Pregnancy might be the most natural thing in the world, but it puts a lot of unnatural strain on your back.
After all, in the end you’re carrying an eight-pound weight on your front, it’s only normal that you should be experiencing some back pain, less commonly known as pelvic girdle pain, or PGP, from compensating from the added weight.
Thankfully, through a combination of mothers’ wisdom and science, there are a few ways to reduce pregnancy back pain.
If you’re feeling pain the last thing you might want to hear is just keep breathing, but it’s also the first thing you should try. The fact of the matter is, this baby is pushing around a lot of your organs, often resulting in a constricted diaphragm. This constriction prevents you from breathing properly which restricts the movement of your ribcage which in turn can contribute to your back pain.
If you’re feeling discomfort, practice deep core breathing — a long, steady breath that pushes your ribcage up and out on the inhale and softens down and in on the exhale. The slow, silent breath in through the nose will also circulate throughout the ribcage and lower back, helping to ease muscle tightness.
Keeping mobile as much as you can during pregnancy is another way to ease tension, even to prevent a build-up of tension in the first place. If exercise sounds like your perfect nightmare right now, remember it doesn’t all have to be marathons and CrossFit: swimming is a great way to keep moving without the same strain as other exercises.
The best exercises to relieve back tension are ones that focus on your glutes. Building up those glutes will take the strain off your hip and lower back muscles. Squats, lunges or bridges are all great low-intensity exercises that will strengthen those supporting muscles. If these feel like too much to you, try doing squats with your back against a wall to provide extra support.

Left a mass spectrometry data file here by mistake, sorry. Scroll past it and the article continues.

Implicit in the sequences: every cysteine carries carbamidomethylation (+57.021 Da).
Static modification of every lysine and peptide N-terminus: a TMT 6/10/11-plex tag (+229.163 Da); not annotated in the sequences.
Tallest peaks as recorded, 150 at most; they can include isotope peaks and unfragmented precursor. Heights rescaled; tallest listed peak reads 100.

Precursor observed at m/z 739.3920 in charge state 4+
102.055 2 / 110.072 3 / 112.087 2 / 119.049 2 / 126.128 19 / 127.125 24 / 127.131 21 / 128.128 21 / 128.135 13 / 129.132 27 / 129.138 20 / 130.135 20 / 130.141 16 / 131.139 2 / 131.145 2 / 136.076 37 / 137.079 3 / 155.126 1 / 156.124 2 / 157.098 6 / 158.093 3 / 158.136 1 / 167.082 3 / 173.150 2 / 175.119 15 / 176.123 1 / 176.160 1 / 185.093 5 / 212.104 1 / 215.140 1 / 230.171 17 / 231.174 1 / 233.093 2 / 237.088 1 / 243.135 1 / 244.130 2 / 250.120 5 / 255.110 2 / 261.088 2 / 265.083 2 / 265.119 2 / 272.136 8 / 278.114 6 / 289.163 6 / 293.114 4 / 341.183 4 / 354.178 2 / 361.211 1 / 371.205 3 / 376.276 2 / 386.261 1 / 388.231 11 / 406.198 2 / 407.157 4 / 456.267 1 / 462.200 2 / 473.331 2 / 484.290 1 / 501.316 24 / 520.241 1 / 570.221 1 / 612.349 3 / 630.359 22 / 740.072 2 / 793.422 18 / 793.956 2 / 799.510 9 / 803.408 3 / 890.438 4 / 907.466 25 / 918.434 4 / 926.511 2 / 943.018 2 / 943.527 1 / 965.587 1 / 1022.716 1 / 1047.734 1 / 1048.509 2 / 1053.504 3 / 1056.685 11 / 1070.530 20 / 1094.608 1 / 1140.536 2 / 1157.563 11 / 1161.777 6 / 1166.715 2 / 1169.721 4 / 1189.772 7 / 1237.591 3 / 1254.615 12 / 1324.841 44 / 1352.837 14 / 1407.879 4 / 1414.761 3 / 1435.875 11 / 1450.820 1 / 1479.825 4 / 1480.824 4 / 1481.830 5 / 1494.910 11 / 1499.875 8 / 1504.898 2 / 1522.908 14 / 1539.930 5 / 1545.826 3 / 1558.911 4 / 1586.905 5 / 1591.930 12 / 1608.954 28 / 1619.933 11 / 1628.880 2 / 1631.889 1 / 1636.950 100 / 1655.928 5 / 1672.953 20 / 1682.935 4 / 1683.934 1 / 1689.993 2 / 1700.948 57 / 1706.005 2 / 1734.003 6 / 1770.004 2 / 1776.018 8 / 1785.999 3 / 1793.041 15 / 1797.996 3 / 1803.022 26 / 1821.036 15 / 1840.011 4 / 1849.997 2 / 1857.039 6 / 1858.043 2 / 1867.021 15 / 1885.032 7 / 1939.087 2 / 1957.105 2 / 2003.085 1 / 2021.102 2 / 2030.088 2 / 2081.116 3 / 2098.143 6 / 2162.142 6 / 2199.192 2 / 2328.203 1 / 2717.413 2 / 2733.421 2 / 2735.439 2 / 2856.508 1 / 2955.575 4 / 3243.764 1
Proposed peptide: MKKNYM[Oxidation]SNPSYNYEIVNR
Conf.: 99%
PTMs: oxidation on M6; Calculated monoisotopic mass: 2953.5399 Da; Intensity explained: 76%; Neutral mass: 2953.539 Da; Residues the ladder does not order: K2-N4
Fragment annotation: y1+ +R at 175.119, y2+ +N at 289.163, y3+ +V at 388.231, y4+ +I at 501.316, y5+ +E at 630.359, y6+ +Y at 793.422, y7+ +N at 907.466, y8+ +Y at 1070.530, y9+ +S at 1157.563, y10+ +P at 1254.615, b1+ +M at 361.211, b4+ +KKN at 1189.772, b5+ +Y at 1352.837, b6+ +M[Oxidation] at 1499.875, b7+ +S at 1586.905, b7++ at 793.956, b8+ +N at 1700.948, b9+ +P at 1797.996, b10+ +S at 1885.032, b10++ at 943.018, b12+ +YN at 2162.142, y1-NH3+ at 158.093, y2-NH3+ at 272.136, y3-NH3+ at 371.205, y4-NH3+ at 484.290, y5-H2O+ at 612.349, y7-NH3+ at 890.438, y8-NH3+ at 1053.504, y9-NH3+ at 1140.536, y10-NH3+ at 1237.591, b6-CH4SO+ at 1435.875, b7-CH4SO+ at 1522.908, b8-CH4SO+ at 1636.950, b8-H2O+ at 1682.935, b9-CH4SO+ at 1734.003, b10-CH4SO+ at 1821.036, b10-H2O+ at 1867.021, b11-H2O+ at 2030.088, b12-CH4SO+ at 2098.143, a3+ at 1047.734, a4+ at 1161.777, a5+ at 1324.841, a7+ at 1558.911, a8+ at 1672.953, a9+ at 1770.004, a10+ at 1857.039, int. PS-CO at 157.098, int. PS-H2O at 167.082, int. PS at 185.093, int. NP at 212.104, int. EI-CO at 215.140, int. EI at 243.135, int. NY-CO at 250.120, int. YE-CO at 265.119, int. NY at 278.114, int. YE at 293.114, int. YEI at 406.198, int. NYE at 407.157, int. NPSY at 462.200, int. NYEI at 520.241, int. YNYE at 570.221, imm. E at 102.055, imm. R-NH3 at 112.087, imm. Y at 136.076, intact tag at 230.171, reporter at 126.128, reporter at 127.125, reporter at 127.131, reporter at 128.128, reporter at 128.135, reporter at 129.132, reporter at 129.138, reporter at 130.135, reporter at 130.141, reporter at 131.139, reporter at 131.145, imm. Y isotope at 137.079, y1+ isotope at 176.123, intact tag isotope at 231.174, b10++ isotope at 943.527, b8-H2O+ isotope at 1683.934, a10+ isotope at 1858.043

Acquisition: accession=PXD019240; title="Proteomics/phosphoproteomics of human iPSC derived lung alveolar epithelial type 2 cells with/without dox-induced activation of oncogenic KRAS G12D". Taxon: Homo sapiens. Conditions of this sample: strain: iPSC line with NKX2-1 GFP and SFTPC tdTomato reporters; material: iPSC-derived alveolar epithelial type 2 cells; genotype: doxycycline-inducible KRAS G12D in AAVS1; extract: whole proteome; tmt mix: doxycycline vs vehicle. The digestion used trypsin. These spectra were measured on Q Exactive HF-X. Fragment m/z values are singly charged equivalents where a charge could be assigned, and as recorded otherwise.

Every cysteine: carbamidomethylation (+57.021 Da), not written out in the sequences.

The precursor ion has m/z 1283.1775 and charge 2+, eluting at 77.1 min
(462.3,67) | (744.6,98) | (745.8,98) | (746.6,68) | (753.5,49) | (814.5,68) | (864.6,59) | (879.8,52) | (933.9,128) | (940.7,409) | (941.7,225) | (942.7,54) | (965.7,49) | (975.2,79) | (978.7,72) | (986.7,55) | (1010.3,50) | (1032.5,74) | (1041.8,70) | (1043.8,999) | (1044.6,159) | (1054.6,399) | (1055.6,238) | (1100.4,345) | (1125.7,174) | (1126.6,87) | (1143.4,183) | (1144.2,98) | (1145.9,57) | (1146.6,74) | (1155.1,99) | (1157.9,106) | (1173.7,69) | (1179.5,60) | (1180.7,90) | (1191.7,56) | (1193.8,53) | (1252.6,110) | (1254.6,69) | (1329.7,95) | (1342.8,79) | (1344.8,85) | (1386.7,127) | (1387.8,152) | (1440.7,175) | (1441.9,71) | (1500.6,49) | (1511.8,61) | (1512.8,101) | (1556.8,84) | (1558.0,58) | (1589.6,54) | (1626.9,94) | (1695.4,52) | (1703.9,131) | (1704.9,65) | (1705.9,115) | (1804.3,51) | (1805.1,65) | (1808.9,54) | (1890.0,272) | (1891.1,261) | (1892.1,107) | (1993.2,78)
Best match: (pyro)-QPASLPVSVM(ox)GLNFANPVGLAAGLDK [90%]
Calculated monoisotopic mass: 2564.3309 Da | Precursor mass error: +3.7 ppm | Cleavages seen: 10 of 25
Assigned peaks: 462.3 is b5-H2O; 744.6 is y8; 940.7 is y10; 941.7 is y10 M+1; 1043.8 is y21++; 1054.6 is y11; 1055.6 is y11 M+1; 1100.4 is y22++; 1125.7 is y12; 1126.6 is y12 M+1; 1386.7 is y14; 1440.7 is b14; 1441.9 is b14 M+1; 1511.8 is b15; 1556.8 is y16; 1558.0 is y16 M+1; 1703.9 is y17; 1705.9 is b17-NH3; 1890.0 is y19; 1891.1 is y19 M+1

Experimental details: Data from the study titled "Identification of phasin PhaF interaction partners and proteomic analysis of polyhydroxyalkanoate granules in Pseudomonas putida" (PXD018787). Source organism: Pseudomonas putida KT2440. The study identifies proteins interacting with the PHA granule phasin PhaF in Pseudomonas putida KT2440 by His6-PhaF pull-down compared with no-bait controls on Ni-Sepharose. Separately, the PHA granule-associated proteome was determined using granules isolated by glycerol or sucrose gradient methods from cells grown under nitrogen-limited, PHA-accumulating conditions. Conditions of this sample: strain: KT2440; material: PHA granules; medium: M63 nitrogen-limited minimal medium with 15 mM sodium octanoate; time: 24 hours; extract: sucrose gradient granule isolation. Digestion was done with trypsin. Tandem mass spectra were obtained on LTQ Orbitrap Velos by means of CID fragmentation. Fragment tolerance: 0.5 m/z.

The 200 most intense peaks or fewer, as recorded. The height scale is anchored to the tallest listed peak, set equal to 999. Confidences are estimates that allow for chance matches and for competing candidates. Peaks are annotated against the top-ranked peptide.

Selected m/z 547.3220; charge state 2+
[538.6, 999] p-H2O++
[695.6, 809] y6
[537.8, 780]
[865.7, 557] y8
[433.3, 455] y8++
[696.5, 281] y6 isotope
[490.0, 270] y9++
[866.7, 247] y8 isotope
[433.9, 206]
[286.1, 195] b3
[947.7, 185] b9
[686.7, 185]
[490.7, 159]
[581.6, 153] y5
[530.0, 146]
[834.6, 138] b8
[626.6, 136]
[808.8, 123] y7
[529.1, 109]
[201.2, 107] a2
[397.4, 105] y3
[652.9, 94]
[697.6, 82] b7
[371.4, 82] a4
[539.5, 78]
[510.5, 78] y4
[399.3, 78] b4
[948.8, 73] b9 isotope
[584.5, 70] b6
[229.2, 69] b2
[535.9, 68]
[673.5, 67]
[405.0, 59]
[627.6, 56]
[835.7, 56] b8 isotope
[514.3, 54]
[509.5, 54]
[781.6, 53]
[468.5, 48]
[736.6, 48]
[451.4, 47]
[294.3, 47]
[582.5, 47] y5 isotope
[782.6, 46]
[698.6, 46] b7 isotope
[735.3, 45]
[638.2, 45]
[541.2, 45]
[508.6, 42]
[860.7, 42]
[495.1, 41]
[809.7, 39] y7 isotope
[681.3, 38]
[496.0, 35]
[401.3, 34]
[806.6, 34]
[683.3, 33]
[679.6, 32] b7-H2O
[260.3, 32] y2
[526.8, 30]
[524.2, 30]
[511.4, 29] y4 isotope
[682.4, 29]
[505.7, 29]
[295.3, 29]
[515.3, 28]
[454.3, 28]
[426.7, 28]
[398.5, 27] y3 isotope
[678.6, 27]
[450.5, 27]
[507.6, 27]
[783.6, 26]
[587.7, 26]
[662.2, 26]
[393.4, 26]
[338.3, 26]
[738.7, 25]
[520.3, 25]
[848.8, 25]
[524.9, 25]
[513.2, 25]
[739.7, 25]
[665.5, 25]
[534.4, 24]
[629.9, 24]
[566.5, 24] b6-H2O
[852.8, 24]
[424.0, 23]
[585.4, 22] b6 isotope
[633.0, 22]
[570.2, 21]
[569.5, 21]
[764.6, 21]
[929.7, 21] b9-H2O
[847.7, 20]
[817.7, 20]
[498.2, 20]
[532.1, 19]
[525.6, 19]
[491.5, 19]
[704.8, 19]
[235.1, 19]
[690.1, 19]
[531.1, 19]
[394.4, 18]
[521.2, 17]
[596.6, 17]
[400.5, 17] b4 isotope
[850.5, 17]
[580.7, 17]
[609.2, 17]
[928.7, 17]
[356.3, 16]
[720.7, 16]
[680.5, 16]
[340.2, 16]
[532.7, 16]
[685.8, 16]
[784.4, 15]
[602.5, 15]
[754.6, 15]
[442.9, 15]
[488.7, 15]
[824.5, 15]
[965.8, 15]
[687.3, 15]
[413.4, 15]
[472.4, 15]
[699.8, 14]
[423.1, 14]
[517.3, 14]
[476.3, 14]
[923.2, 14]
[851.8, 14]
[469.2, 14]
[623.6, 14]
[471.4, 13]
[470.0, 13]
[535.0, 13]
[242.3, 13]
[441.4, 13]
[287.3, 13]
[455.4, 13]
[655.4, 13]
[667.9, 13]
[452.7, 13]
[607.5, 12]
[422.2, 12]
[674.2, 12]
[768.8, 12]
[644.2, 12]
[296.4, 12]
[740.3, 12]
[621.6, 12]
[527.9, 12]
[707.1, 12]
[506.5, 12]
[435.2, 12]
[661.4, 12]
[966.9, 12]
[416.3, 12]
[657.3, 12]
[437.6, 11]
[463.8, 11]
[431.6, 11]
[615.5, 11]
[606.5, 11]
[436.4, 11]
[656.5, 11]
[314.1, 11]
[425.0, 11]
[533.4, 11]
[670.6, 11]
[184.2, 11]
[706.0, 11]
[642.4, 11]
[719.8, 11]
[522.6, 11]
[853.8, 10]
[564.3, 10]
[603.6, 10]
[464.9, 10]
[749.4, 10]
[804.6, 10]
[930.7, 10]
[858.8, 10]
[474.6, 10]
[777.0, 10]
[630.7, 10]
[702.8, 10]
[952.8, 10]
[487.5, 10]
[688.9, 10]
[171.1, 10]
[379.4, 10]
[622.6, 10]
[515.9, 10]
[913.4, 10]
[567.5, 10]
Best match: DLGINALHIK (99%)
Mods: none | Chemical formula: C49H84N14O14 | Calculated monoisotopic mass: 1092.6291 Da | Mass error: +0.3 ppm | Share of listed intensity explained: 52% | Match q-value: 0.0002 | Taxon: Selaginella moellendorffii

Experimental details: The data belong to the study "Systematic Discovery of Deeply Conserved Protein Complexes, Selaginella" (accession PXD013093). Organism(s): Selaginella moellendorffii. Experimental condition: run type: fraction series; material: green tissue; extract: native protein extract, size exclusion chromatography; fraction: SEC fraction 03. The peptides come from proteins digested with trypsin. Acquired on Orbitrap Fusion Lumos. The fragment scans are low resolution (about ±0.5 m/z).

Keeping your back healthy shouldn’t always be a chore, it can also be an opportunity to treat yourself. Keeping your muscles loose — especially your glutes, hamstrings and calves — is essential for keeping your back safe and supported, and a massage therapist is the perfect person to help. You can also achieve similar results yourself by using a foam roller on those important muscles.
Your posture is the number one contributor to poor back health. Considering how your baby imbalances your weight, it is particularly important while you’re pregnant. Even if you already have good posture, you might be engaging in ways of sitting and standing that are not as appropriate when pregnant.
When standing, put your weight on your heels rather than the balls of your feet; you may have to lean back a little to find a comfortable position. Also, try to stand with your feet hip-width apart to give yourself a proper base to distribute your weight. Be conscious of your posture when doing anything: always bend your knees and at the hips when picking things up, never arch or roll your back. When sitting, stay close to the edge of the seat and avoid slouching or sitting too long.
I’ve added this to the list as it’s a good way of relieving muscle tension, but included it last because it shouldn’t be one you rely on. Maternity belts can help relieve pain for short periods of time, but wearing one all day will encourage your back muscles to stop working, making them even more vulnerable to damage when you take the belt off (e.g. when you actually have the baby). Keep one handy for strenuous activity, but try not to rely on it.
Most of these tips you can do yourself with little to no practice, help or expense, and each contributes to healthy back life. Of course, if you’re experiencing prolonged or severe back pain, speak to a medical professional — listen to your body and treat it well!